At the evidentiary hearing before the ULJ, the city argued that relator was disqualified from receiving benefits because she committed employment misconduct but never argued that relator was unavailable for and was not actively seeking suitable employment.  See Minn. Stat. § 268.085, subd. 1(2) (2002) (requiring applicant for unemployment benefits to be available for and actively seeking suitable employment).  Relator thus argues that the commissioner’s representative’s decision is improper because it was supported by findings outside the issue of her alleged misconduct.  But the process for handling unemployment claims is an informal practice dictated by statutes and administrative rules and does not follow traditional rules of civil procedure, such as notice pleading.  See Minn. Stat. § 268.105, subd. 1(b) (2002) (“The [administrative] rules need not conform to common law or statutory rules of evidence and other technical rules of procedure.”).  Therefore, the commissioner’s representative did not commit error by deciding relator’s claim based on her availability to work, as long as the judgment was reasonably supported by the evidence. 

            Relator first contends that she was available for suitable employment because, even if she spent her leave of absence remodeling her home, there was no testimony implying she was unavailable for work.  In support of this contention, relator claims that she began remodeling her home in August 2003, when she was still employed by the city.  The city, on the other hand, seizes on relator’s testimony that she spent all of her free time remodeling and that she sought to attend chemical-dependency treatment during the nights and weekends, thus leaving her days for working on her home. 

            Relator also argues that she was actively seeking suitable employment because she sought to continue working in the functions of her job not covered by the Act and because she expected to return to the city’s employ once treatment was completed, so it would have been incongruous for her to seek other employment in the interim.  The city argues that many applicants for benefits believe there are reasonable prospects that they will return to previous employment, but to claim benefits, applicants need to comply with the dictates of the unemployment statutes, which include seeking other employment in the interim.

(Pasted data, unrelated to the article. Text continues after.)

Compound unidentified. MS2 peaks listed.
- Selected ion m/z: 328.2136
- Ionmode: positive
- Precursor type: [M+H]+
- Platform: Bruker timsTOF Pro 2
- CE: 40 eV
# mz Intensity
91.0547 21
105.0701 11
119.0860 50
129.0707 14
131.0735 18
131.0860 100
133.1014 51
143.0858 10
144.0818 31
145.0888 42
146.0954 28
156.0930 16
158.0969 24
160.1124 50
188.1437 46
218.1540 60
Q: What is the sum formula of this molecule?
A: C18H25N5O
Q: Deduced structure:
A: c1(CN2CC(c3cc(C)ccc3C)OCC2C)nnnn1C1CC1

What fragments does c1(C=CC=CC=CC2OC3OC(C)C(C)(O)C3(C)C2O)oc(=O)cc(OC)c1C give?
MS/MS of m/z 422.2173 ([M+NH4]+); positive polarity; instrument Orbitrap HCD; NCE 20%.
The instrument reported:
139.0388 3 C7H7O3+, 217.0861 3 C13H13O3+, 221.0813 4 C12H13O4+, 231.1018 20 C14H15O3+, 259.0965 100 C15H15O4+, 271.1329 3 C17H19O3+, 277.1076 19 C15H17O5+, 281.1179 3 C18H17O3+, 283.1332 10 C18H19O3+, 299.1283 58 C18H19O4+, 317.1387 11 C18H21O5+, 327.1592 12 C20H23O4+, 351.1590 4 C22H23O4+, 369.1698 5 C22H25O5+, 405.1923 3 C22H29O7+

In their combined brief, respondents request this court to remand the case to determine whether relator was actively seeking suitable employment through a union.  See Minn. Stat. § 268.085, subd. 16(d) (2002) (“An applicant who is seeking employment only through a union is not actively seeking suitable employment unless the applicant is in an occupation where it is required by union rule that all the hiring in that locality is done through the union.”).  Although a union representative accompanied relator before the ULJ, no testimony was taken on the applicability of the union statutory provision.    

The department of employment and economic development’s rules mandate that the ULJ’s decision must be supported by facts and evidence that were revealed at the proceeding.  Minn. R. 3310.2926 (2003).  The commissioner’s representative then must make a decision “on the basis of that evidence submitted at the [evidentiary] hearing[.]”  Minn. Stat. § 268.105, subd. 2(c) (2002).  Here, testimony before the ULJ was incomplete regarding the extent of relator’s involvement in remodeling her house and her contentions that she did not need to seek other employment because she applied to return to functions of her job not covered by the Act and because she believed she would be returning to the city’s employ after treatment.  Respondents acknowledge that the record is deficient as to whether relator was actively seeking employment through a union.  The dearth of evidence in the record is due in part to the city’s appeal that focused on the issue of relator’s alleged misconduct. 

Because the record is incomplete, as both parties acknowledge, we reverse the commissioner’s representative’s decision denying relator unemployment benefits and remand to the commissioner to remand to the ULJ to elicit testimony on whether relator was available for or actively seeking suitable employment, including the applicability of relator’s union status.

Reversed and remanded.   

* Retired judge of the Minnesota Court of Appeals, serving by appointment pursuant to Minn. Const. art. VI, § 10.